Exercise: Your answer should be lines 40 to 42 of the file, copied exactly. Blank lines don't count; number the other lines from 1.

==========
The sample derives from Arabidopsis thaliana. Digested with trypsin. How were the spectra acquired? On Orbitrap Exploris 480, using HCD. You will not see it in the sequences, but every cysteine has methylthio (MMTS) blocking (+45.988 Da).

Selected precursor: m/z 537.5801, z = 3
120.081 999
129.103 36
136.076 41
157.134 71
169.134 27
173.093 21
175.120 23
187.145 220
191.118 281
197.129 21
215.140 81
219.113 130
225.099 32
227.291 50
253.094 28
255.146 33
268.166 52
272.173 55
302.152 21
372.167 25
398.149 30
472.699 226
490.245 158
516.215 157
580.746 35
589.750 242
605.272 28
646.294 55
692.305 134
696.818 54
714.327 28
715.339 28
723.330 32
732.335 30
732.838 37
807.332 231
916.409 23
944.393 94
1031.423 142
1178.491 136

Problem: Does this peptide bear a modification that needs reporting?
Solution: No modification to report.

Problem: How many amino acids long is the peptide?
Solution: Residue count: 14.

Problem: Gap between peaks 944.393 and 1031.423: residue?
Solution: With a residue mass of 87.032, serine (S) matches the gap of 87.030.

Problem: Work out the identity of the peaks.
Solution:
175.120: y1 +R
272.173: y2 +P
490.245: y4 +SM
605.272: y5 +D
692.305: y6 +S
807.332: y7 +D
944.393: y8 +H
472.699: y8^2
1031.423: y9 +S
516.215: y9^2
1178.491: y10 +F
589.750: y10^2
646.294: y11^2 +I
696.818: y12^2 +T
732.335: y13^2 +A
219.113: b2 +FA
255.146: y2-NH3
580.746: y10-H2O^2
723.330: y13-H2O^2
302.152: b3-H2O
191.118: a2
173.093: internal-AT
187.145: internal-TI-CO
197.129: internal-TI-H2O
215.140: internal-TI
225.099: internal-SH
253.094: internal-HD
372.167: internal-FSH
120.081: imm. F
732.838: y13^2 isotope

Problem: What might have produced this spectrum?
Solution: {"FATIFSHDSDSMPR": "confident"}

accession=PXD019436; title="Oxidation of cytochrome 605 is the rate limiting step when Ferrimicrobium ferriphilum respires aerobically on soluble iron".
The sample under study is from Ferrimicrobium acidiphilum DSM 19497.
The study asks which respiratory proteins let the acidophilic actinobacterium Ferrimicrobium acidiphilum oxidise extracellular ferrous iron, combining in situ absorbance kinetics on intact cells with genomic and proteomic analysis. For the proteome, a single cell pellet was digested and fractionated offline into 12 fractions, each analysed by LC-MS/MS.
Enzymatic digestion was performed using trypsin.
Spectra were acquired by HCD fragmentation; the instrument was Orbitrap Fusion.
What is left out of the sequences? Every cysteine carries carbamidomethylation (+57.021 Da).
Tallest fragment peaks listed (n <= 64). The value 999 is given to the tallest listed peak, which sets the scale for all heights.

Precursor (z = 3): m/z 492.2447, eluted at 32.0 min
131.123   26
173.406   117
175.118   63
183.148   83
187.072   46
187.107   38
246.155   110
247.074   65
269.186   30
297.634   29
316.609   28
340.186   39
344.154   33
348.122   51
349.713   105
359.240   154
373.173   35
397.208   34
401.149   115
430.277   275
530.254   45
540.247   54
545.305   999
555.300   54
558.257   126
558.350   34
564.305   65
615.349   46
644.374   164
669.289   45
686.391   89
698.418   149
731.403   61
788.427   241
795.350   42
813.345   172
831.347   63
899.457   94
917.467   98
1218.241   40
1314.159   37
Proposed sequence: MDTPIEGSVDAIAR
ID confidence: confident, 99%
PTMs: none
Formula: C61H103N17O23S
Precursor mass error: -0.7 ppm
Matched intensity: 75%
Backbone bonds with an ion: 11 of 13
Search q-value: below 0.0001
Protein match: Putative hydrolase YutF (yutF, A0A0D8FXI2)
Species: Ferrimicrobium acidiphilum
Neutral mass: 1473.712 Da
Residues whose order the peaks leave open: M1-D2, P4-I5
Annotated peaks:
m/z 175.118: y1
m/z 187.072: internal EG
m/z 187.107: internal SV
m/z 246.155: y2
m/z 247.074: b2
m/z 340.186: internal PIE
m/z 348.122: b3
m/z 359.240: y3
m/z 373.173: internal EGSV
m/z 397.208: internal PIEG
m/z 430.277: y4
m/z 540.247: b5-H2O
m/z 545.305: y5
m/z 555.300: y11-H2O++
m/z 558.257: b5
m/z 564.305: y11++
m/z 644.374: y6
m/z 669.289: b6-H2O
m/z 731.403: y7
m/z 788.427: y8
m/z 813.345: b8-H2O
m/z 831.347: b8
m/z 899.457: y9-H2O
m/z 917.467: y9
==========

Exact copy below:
944.393 94
1031.423 142
1178.491 136